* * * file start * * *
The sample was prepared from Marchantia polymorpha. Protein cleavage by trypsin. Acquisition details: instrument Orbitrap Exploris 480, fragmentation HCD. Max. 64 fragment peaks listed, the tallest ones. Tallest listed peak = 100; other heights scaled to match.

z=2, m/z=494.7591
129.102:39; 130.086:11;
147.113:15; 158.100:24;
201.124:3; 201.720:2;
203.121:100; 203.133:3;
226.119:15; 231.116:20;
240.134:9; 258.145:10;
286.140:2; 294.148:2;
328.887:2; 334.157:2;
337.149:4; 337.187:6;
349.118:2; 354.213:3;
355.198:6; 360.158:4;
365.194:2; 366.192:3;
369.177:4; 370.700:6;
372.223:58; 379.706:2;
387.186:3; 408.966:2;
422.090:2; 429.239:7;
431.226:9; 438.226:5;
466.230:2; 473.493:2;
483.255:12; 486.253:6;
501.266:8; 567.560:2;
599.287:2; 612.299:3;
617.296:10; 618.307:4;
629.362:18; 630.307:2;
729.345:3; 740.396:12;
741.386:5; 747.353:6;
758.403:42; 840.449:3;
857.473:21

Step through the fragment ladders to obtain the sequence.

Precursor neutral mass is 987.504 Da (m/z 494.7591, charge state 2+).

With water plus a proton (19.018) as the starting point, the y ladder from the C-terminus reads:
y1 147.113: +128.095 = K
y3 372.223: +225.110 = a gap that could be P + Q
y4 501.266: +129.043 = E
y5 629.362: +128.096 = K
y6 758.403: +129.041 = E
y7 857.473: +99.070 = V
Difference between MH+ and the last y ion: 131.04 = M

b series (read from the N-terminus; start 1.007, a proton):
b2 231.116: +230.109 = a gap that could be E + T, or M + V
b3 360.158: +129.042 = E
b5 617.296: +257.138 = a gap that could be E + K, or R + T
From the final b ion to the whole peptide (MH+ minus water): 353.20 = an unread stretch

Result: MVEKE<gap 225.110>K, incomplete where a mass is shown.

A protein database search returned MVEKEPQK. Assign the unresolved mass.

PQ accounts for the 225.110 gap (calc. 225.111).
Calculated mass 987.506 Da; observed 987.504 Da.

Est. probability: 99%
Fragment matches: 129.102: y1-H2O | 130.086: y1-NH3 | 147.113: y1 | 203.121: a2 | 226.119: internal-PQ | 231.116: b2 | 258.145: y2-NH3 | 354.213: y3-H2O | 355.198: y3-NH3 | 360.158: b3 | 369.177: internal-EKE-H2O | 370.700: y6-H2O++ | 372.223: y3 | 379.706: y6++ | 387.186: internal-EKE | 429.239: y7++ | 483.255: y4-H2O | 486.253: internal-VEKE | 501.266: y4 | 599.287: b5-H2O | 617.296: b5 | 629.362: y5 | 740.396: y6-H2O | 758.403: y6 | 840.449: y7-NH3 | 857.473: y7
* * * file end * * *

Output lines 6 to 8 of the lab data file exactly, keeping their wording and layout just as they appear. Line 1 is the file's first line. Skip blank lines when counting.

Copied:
203.121:100; 203.133:3;
226.119:15; 231.116:20;
240.134:9; 258.145:10;